Neversink toasts its first legal beer in 80 years

Above: Kenny Curry, left, toasts the first beer to be legally sipped in Neversink since 1935, along with Tim Dugan, Eureka Market owner Jennifer Grimes and Ed Sykes. Photo by Niva Dorell. 

Eighty years after the town of Neversink in Sullivan County banned the sale and public consumption of alcohol, Kenny Curry took the first legal sip of beer at the Eureka Market and Café in Grahamsville on Thursday, Dec. 17.

Curry won the honor through a contest Grimes ran that asked, “Why you should be the first person in 80 years to legally purchase alcohol in the Town of Neversink?”

“I wrote about how my father was probably one of the last ones to buy a beer in Grahamsville before it went dry,” Curry said. “I thought maybe I could be one of the first to legally again buy a beer.”

Above: Kenny Curry takes the first legal public sip of beer since 1935. Photo by Niva Dorell. 

Sitting a few tables away, his brother, Earl Curry, 87, recalled going to Neversink’s first post-Prohibition bar, owned by Frank Patruno, with their father in 1933. That was two years before Neversink passed its own post-Prohibition alcohol ban.

Earl Curry said that the town passed the ban because “they didn’t want the workers coming over from the dam.”

In the 1930s, Neversink was bracing for an influx of laborers. Construction was beginning on the Merriman Dam, which created the Rondout Reservoir, one of four reservoirs built to supply water to New York City

“They didn’t want bars,” Earl Curry said. “The workers were renowned drunks and rowdy.”

Above: Earl Curry, who remembers drinking in Neversink's last legal bar in the 1930s. Photo by Niva Dorell. 

When a man was killed after stumbling out of a local saloon into the street, Neversink voted to outlaw booze in 1935, making it illegal to sell or drink alcohol in a public establishment. 

Since then, the citizens of Neversink have voted to uphold the ban three times, according to the Times Herald-Record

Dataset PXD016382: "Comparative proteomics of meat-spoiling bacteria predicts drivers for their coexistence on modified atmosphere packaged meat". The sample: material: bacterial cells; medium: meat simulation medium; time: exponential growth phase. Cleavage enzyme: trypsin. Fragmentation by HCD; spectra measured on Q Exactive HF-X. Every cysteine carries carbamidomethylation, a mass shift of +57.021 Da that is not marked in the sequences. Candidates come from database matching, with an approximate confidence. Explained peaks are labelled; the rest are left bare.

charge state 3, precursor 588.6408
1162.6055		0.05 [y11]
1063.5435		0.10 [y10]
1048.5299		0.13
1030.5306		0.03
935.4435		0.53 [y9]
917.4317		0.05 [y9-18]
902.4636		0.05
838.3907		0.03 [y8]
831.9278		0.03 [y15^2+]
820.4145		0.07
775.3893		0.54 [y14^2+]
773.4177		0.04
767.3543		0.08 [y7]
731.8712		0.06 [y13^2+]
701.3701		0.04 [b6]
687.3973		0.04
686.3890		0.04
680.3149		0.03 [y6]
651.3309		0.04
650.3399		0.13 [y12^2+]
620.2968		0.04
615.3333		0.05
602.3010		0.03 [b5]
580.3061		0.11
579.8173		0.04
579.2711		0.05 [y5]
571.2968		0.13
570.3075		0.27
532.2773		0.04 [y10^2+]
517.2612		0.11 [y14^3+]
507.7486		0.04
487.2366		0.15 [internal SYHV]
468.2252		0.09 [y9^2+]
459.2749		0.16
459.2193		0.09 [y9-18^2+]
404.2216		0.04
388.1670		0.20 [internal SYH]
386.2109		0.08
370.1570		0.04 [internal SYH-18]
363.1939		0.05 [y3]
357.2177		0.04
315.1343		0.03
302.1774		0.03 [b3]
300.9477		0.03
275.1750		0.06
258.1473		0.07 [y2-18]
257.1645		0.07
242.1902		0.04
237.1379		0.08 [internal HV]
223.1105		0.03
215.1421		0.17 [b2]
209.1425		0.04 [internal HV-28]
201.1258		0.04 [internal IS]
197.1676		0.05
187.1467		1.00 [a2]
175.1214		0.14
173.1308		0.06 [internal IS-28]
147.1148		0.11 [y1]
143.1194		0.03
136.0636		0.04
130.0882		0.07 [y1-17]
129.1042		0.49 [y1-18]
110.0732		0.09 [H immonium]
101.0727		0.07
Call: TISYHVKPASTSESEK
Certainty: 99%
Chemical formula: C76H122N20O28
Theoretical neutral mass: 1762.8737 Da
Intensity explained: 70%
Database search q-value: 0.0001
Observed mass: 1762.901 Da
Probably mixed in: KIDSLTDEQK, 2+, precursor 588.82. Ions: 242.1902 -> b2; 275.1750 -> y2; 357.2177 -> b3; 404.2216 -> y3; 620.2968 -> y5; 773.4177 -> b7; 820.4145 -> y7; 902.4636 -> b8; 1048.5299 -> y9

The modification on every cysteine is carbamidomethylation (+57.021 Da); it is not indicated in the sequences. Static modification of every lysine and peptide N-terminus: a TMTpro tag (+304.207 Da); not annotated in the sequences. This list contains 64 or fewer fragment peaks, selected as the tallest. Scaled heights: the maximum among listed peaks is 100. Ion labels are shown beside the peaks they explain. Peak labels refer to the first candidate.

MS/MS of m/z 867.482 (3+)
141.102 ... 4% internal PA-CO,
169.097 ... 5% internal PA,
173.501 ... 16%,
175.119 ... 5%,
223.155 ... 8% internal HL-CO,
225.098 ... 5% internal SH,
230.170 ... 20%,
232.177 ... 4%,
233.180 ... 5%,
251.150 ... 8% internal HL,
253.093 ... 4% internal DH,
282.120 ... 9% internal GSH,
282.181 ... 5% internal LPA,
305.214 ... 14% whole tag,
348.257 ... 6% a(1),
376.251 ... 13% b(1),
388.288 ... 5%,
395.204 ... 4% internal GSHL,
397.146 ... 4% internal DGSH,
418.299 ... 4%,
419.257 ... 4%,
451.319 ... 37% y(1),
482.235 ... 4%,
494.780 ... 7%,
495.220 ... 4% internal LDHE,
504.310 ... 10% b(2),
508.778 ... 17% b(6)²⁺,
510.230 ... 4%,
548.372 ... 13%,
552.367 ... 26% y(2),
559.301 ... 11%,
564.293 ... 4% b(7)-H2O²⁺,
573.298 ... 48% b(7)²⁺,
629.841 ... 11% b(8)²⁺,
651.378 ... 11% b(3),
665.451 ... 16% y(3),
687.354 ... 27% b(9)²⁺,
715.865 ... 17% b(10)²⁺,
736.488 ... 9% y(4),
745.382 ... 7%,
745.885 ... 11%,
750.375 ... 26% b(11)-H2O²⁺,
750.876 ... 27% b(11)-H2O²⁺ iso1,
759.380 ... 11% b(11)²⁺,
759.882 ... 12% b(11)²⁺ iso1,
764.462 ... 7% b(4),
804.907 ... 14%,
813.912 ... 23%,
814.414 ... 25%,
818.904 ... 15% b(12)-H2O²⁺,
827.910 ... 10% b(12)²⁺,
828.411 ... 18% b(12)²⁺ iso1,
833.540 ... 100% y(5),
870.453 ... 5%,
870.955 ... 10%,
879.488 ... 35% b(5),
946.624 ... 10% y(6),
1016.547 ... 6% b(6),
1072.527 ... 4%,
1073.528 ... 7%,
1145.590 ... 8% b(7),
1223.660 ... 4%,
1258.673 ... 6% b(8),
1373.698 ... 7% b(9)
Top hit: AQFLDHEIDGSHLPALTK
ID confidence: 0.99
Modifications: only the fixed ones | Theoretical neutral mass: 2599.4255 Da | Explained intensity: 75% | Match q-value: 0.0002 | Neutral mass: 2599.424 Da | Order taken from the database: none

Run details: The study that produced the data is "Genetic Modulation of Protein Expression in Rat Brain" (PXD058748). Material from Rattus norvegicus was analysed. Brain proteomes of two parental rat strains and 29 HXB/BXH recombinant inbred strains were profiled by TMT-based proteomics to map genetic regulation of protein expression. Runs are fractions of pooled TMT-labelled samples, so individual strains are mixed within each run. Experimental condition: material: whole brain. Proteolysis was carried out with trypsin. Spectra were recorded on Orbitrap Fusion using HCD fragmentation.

As recently as 2012, Jennifer Grimes, the owner of the Eureka Market and Café, spearheaded a campaign to overturn the alcohol ban and lost by 101 votes.

“I was so shocked that people would really vote against it in such numbers,” Grimes said. “It was so different from my outlook on what a restaurant means to a community that I was really surprised.”

But this year, with the encouragement of Keith Zanetti, who was running for Neversink town council, Grimes tried again.

This time, on Nov. 3, Neversink voters narrowly approved a ballot proposition to legalize the selling of alcohol in restaurants and convenience stores.

The vote was a tight one—the provision to allow alcohol sales in convenience stores only passed after absentee votes were counted

As of Thursday, the Eureka Market has a liquor license and sells local and national beer and wine. Grimes plans to eventually add spirits.

Above: Beer in the cooler at the Eureka Market. Photo by Niva Dorell. 

“What I really look forward to,” Grimes said, “is waking up tomorrow and seeing that the world is still here.”

“We need to go wet”

Grimes, Zanetti and others hope that turning Neversink wet will help revitalize the town.

Zanetti, who won his election for a seat on Neversink’s town council in November, had once voted to keep the booze ban himself.

He understood the mindset of many of his neighbors, including town supervisor Mark McCarthy, who wanted to keep alcohol outside town limits.

“They just do because that’s the way it was,” Zanetti said. “And I respect that, because I was there too.”

What changed Zanetti’s mind was realizing how much business was being lost.

“I was talking with a good friend of mine who is a senior citizen, and she was saying, ‘We’re sinking. We need to do something in this town. We need to go wet.’ That’s when I approached Jennifer Grimes,” Zanetti said.

Above: Earl Curry, left, and Keith Zanetti enjoy legal beers. Photo by Niva Dorell. 

The timing was right. Grimes had been considering closing the Eureka Market.

“To have an eatery without alcohol is hard,” she said. “Alcohol has a nice margin. It really helps you get through, especially through the winter.”

From under-the-table to out-in-the-open

It was fitting that Kenny Curry was the one to break Neversink's alcohol ban. He had a hand in building the Eureka Market, then a garage on one side and a restaurant called Carol’s Kitchen on the other side, in 1972.

“Back then, if people wanted to have a drink at the restaurant, they brought their own,” he said. “Nobody said anything. It was an under-the-table thing. But almost every other house had a bar in the basement. Still do.”

He laughed and looked down at his beer.

“It’s different now to sit here and have a beer,” he said. “It’s legal now.”